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Title Analysis of Fiscal Program on Public Health and Medical Data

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  • Date
    2021-03-16

Analysis of Fiscal Program on Public Health and Medical Data

 

Published on 16 March 2021
Published by Economic Industrial Program Evaluation Division of the Budget Analysis Department

 

The recent amendments to the three major data privacy laws provided legal grounds for the “pseudonymized data” concept and the possibility of the amalgamation of data sets. In particular, the usage of public health and medical data is expected to be expanded, enhancing the prospects of facilitating individually-tailored precision medicine, the development of innovative AI-based medical equipment, and the development of new drugs. On the other hand, individual medical data contains sensitive information, increasing the need to reinforce the protection of personal information against leakage. As such, there is increasing socio-economic attention towards the collection and utilization of public health and medical data along with an expansion of government fiscal programs. The major issues and paths toward improvement can be summarized as follows:

 

First, in order to facilitate the utilization of public health and medical data as well as nurture the bio-health industry, the establishment of a “trans-governmental public health and medical governance“ scheme should be considered. The linkage and coordination between programs, performance analysis, the facilitation of standardization, impact assessment of privacy infringement etc. should be monitored in a consistent manner. In addition, to provide quality medical services to the public and to ensure the development of the healthcare industry, the introduction of an individually-led system for utilizing medical data is needed, along with the exploration of methods for inter-governmental cooperation by developing a mid to long-term plan for the standardization of public health and medical data.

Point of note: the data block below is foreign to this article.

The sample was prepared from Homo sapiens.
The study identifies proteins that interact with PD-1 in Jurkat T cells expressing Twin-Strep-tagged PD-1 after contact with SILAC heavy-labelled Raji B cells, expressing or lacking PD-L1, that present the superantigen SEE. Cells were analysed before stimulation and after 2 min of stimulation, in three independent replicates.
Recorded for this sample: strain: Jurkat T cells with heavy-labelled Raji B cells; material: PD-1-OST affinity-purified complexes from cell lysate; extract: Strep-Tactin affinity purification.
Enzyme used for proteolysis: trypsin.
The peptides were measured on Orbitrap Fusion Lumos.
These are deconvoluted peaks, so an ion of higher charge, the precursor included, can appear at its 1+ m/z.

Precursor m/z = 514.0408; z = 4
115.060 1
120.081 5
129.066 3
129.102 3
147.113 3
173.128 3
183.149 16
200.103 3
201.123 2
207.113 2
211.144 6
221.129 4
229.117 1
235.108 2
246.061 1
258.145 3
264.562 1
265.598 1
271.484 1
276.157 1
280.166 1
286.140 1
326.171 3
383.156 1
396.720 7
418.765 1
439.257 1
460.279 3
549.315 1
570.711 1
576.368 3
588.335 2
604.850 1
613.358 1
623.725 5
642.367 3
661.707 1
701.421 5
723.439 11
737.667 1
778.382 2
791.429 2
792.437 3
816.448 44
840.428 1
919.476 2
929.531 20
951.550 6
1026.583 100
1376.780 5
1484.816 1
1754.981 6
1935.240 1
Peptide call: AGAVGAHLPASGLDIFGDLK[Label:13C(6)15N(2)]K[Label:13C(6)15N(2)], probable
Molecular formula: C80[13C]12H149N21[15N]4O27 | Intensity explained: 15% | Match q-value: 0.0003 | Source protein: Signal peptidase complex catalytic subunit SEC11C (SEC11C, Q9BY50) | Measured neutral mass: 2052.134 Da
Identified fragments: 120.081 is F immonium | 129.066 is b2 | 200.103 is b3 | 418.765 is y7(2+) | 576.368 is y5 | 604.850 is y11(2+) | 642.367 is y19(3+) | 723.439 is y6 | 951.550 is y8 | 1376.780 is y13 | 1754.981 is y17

Second, the government needs to provide a secure system to support the utilization of pseudonymized data for organizations lacking data management experts such as smaller medical institutions and small and medium-sized companies based on venture capital, while encouraging medical institutions with large-scale personal medical data to obtain reliable accreditation regarding privacy protections and management. Small-sized medical institutions or small and medium-sized companies based on venture capital face relatively higher entry barriers in utilizing pseudonymized data due to their lack of a professional workforce, whereas higher tier hospitals would appear to have room for improvement in their personal information & information security management systems (ISMS-P), in addition to their information security management systems (ISMS).

 

Third, the government needs to continue to monitor and complement its support policies to draw actual business outcomes from technological developments such as precision medicine and AI-based innovative medical equipment. In order to facilitate the utilization of public health and medical data, analysis of the actual demand base and data quality management should be continued. Also, the development of innovative medical equipment should be evaluated based on its business outcomes from a medium to long-term perspective while continuing to monitor and complement any institutional improvements by examining whether there are any areas found wanting in the government’s business support systems.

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